“Ilove the idea of buried treasure. I have that collector’s mentality of unearthing something rare that’s a real gem. Experimentation is key but in varying degrees – there has to be melody or rhythm to hang on to.
I’m a rhythm nut [gestures to practice drum kit in the corner] and hearing that in Gong is where this all begins.
I grew up in Cambridge. I remember being about 14 and hanging out with mates and someone stuck a weird record on and I didn’t know what it was and it blew my mind. That was Floating Anarchy, which is more punky for Gong, but I was intrigued by the electronic noises over it that I’d not really heard before, apart from on Silver Machine by Hawkwind. I did some investigating at Andy’s Records and I nabbed Angel’s Egg, which to this day I still think is absolutely brilliant. It’s whimsical and difficult in places but well-judged and it’s got groove to it. Angel’s Egg has a special place for me but You is a work of genius. This is an original pressing; in the 90s I did a TV series called The Buddha Of Suburbia and the early part of it was set in the 70s. I played a guy that became a rock star, loosely based on Billy Idol or Bowie. There was a scene with the lead character Karim where I took him to my attic bedroom, they lie down and light up a spliff and away they go. The director said to me, ‘What should they be listening to?’ And I said, ‘You.’ The art department got a lovely first pressing and gave it to me. You started my deep love of the weird and led on to Steve Hillage. I was obsessed with him, his guitar style on L in particular and and his groove. When he moved onto System 7 and the ravey stuff in the 90s, I followed.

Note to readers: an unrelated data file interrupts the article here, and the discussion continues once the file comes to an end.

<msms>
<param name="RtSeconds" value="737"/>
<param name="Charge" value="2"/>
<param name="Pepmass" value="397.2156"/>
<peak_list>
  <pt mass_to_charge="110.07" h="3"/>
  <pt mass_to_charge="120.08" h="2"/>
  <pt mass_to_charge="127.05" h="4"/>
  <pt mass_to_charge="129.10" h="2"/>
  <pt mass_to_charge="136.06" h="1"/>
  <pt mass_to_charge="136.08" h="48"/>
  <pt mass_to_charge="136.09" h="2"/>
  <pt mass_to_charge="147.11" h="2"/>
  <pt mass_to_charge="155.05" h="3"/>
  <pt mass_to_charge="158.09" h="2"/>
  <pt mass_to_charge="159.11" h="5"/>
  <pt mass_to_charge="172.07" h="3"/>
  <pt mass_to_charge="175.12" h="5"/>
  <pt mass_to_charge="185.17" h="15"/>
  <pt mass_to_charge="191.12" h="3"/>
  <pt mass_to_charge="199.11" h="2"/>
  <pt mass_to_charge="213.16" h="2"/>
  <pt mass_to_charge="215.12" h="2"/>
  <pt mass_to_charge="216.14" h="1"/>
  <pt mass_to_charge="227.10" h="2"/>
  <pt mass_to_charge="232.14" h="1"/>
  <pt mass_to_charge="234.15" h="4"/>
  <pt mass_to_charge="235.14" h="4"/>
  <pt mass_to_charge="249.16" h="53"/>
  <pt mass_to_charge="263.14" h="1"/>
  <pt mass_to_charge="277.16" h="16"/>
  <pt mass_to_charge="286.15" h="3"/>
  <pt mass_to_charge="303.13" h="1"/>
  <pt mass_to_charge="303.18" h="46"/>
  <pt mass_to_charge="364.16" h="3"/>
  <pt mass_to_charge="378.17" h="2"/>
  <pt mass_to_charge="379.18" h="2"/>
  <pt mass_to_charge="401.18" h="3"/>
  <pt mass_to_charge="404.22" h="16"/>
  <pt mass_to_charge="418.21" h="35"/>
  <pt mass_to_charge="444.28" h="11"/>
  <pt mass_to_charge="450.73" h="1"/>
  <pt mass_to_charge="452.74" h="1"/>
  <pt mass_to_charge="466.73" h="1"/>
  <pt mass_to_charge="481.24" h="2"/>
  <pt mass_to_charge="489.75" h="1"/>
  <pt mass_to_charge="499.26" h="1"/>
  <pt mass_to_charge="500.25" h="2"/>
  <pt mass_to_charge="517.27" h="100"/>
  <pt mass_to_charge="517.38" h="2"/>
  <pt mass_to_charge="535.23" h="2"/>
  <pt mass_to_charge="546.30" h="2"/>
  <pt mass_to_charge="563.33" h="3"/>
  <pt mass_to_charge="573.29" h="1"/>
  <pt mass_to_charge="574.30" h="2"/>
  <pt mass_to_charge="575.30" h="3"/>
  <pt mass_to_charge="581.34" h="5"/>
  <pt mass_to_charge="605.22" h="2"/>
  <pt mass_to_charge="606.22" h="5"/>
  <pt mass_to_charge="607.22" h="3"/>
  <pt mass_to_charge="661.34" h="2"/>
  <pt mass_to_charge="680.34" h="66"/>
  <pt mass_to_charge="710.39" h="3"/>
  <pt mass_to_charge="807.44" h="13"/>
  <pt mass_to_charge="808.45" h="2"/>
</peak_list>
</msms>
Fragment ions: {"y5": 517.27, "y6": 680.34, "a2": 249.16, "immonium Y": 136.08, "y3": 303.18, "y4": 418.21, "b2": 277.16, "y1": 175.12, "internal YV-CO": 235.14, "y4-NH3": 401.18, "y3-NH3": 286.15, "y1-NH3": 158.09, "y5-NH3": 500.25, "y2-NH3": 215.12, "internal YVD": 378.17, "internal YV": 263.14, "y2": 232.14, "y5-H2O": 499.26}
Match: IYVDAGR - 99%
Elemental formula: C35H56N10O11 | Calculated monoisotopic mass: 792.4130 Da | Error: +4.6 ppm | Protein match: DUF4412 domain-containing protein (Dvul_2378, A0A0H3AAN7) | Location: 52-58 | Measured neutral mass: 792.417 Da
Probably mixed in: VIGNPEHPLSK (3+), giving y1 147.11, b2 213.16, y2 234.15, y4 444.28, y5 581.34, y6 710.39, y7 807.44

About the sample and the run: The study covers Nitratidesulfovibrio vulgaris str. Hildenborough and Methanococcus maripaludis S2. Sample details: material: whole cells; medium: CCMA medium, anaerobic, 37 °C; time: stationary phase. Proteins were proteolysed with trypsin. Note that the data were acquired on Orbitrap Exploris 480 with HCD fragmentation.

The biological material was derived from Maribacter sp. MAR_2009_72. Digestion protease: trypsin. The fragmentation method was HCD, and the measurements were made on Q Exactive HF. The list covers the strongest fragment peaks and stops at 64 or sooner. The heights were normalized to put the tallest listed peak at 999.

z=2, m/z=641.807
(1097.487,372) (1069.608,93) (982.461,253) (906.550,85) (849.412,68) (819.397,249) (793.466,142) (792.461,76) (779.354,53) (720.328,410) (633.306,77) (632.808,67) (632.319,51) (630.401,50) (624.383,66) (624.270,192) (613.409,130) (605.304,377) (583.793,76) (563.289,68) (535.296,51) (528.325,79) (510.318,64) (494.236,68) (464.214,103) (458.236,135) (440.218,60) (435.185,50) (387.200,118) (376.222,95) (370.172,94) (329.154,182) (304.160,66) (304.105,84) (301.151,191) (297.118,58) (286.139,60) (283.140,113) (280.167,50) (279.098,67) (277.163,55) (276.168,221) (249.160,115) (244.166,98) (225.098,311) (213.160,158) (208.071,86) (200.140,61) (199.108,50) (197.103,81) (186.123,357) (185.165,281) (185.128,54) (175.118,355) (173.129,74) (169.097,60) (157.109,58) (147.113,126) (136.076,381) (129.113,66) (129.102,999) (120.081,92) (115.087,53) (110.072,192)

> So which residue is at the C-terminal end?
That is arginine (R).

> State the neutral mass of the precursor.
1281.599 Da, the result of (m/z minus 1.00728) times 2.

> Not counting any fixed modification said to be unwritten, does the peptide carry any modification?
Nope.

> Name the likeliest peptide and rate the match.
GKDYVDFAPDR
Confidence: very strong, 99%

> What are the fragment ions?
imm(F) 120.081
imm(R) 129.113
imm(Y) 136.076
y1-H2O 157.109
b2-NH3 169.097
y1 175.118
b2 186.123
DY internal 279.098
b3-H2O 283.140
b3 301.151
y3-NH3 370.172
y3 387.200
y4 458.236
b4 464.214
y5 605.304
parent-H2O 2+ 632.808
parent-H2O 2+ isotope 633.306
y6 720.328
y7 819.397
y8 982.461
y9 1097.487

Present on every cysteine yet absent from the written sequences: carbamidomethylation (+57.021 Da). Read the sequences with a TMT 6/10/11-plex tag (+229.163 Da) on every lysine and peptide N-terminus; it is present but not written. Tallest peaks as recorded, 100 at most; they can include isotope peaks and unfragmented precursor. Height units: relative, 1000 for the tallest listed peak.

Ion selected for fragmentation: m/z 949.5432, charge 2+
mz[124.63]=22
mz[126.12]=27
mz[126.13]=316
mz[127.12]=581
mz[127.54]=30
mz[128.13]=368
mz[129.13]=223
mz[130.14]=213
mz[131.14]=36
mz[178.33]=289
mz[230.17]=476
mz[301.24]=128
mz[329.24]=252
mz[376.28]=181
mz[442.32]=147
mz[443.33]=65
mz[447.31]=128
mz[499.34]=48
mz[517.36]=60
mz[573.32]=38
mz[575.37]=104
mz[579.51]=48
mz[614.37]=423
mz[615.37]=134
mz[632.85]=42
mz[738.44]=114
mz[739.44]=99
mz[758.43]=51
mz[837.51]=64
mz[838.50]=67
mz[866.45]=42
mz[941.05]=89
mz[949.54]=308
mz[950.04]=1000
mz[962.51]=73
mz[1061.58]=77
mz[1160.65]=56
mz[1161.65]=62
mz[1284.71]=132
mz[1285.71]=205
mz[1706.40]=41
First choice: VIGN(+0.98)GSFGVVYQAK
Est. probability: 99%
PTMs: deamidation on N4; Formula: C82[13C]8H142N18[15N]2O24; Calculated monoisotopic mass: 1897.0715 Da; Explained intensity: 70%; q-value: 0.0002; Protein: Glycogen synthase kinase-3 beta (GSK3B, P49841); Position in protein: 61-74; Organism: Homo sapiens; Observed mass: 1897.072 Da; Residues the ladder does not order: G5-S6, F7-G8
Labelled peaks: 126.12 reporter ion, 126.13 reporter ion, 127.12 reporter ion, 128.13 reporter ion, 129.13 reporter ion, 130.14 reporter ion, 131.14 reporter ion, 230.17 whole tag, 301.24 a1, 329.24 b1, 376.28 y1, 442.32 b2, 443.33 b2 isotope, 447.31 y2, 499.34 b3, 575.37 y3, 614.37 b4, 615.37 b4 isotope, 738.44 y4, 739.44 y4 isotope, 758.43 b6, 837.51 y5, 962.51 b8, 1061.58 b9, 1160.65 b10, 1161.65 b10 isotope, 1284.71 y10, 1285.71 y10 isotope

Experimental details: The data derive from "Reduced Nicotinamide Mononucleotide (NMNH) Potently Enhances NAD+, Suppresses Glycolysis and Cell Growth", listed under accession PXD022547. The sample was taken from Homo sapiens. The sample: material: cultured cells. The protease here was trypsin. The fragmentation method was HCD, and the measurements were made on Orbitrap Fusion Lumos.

Growing up, my friends and I all played instruments. I had a four-track recorder and made weird sounds, that was my universe. I was also really into punk and listened to my sister’s disco and soul records – and there’s some weird and wonderful space disco that I would seek out. My music taste became all about searching for hybrids, where very different things come together.
Blo are a classic example of a hybrid, an African band heavily influenced by psychedelic rock bands of the time. Chapter One has all the hallmarks of rhythmic African music but with great guitar freak-outs. I read about them and knew I had to get it – I paid some silly money. But it’s not the most expensive thing I’ve bought. That was Placebo’s Ball Of Eyes, Belgian jazz funk from 1971. That cost a lot.
A lot of my more unusual collection I heard about through my friend Steve Brown, an amazing, encyclopaedic music guy. We became friends through being neighbours, he invited me over for a cup of tea and he had this room full of records. I was like, ‘Oh my God!’ as he kept pulling out all these brilliant things. A lot of my choices are down to him so I have to give him credit. One was Fraser & Debolt – a Canadian duo from the 60s/70s who look gentle and easy but play with vigour, forcefulness and are just plain weird. It’s more a sound from 20 years later, indie and discordant. Quite an odd signing for Columbia, nothing commercial here at all: it’s just out there.